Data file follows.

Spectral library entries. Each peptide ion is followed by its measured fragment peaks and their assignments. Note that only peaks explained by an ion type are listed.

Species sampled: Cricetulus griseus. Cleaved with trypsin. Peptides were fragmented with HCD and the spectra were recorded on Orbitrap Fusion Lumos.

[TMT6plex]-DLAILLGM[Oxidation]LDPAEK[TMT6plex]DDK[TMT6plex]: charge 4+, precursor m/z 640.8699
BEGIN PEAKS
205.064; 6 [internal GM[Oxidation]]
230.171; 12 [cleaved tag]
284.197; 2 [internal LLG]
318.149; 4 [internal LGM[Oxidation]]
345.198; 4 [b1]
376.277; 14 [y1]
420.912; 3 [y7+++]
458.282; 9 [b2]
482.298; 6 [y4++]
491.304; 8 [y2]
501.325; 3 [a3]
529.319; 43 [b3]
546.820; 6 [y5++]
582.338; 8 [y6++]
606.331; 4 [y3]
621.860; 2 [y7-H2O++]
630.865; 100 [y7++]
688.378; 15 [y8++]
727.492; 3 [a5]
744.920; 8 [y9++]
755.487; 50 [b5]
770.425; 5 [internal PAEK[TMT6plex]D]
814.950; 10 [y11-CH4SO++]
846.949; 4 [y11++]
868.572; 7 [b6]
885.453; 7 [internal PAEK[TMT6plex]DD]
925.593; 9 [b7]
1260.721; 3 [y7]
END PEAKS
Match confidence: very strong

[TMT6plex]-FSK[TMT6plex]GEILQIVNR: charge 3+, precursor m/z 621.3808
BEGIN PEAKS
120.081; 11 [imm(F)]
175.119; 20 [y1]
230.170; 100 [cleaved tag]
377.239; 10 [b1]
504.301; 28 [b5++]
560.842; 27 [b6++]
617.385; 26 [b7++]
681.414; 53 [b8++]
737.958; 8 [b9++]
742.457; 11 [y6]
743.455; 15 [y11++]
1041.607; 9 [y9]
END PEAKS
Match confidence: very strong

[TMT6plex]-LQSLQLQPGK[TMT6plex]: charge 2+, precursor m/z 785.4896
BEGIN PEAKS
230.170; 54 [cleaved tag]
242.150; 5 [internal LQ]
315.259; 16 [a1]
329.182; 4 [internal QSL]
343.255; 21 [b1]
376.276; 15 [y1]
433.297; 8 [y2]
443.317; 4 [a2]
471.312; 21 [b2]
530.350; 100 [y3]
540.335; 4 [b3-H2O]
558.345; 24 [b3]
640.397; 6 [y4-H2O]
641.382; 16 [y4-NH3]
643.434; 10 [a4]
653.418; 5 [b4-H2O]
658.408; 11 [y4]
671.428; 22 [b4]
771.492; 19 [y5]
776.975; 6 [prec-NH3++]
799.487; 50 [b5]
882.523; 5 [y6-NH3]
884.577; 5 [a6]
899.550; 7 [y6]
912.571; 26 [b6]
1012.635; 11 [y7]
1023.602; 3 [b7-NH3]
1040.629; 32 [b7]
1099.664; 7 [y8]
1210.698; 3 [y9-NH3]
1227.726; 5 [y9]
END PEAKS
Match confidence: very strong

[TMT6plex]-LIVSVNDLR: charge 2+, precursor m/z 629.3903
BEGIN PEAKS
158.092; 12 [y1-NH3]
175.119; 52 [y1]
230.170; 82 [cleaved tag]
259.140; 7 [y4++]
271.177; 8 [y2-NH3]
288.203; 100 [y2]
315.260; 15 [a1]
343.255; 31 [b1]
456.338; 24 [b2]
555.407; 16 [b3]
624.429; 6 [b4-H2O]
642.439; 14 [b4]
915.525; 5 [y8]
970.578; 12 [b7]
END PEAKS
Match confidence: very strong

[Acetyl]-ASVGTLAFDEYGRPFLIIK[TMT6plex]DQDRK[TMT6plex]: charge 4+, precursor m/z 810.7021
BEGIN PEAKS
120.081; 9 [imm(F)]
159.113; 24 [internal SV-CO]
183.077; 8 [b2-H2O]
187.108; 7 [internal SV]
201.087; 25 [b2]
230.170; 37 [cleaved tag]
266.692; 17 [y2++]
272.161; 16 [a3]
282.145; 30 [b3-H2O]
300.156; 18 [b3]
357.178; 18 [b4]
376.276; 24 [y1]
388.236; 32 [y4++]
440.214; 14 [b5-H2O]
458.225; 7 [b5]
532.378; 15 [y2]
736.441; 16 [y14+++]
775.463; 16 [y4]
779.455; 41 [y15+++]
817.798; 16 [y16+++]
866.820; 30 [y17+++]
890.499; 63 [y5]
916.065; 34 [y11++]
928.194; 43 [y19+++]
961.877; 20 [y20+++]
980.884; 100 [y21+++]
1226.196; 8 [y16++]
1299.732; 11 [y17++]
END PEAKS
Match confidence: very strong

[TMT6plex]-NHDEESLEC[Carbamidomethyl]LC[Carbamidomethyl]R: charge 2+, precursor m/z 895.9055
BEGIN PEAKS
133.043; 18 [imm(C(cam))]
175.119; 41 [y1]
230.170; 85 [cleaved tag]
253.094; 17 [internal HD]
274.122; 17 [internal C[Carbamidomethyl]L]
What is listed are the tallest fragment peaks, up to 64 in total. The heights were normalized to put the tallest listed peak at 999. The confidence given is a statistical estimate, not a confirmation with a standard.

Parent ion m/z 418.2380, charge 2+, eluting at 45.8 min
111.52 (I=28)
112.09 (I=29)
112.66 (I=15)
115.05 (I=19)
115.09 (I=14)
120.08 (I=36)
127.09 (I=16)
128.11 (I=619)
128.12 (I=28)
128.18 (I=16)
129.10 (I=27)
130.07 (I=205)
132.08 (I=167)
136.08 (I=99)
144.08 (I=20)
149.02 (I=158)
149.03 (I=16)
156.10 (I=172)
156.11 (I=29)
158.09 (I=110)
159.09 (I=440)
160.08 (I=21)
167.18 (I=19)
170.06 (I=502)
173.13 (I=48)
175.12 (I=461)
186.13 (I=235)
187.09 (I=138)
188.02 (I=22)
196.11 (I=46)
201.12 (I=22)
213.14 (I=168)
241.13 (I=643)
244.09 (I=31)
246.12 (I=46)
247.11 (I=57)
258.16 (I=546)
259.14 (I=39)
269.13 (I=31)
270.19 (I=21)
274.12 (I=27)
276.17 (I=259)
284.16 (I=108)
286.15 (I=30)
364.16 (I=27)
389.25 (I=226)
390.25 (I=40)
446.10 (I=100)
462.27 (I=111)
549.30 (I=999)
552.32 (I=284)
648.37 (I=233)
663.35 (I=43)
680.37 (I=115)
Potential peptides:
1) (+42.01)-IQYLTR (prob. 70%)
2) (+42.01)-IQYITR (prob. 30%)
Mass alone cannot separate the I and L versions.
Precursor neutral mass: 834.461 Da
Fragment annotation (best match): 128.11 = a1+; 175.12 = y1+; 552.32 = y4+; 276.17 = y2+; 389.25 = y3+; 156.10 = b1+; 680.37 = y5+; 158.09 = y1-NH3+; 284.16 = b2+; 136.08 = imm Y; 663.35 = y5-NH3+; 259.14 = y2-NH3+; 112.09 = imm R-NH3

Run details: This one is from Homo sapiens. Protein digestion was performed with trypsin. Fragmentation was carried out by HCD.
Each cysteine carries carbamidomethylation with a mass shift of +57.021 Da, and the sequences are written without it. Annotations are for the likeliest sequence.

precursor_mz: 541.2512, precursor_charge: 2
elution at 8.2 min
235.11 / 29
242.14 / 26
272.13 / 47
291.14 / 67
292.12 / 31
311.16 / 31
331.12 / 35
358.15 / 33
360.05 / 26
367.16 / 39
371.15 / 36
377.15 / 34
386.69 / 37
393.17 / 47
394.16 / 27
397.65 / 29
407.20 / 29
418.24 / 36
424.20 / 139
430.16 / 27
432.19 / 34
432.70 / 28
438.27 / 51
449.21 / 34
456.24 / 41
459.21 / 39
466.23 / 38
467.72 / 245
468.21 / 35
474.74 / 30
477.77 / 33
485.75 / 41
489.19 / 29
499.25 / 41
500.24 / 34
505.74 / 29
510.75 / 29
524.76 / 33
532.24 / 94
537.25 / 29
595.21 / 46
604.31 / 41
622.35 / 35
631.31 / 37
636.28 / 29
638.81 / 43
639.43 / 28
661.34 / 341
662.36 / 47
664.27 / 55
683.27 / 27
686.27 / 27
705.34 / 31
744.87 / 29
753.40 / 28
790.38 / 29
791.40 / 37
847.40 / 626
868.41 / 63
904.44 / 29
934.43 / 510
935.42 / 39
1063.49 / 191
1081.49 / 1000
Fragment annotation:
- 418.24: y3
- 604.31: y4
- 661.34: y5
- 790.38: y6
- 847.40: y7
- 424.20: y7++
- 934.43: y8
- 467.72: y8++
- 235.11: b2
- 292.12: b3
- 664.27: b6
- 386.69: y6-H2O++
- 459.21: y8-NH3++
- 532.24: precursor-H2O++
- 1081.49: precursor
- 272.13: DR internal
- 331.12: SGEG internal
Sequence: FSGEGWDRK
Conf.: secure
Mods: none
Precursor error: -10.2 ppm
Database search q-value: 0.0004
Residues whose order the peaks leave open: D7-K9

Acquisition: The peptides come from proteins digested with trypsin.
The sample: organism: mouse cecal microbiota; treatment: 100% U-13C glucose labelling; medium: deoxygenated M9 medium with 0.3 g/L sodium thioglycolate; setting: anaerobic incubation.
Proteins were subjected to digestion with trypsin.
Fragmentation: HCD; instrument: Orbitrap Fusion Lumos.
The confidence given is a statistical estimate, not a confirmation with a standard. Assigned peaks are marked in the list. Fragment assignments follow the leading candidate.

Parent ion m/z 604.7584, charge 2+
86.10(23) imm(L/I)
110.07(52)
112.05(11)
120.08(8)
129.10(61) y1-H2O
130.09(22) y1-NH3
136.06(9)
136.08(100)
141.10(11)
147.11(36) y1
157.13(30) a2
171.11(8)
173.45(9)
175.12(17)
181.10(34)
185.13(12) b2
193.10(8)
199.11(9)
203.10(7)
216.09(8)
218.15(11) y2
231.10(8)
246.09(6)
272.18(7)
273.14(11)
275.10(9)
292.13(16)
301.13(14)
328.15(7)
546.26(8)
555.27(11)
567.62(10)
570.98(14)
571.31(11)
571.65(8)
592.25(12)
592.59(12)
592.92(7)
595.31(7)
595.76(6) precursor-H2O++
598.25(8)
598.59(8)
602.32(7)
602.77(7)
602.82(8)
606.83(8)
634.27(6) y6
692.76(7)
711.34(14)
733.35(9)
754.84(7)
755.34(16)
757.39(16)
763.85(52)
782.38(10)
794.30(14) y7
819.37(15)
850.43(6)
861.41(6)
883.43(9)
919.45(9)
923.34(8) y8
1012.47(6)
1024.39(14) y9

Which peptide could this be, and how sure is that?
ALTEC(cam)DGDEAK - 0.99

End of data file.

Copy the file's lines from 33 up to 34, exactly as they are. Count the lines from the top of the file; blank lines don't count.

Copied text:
END PEAKS
Match confidence: very strong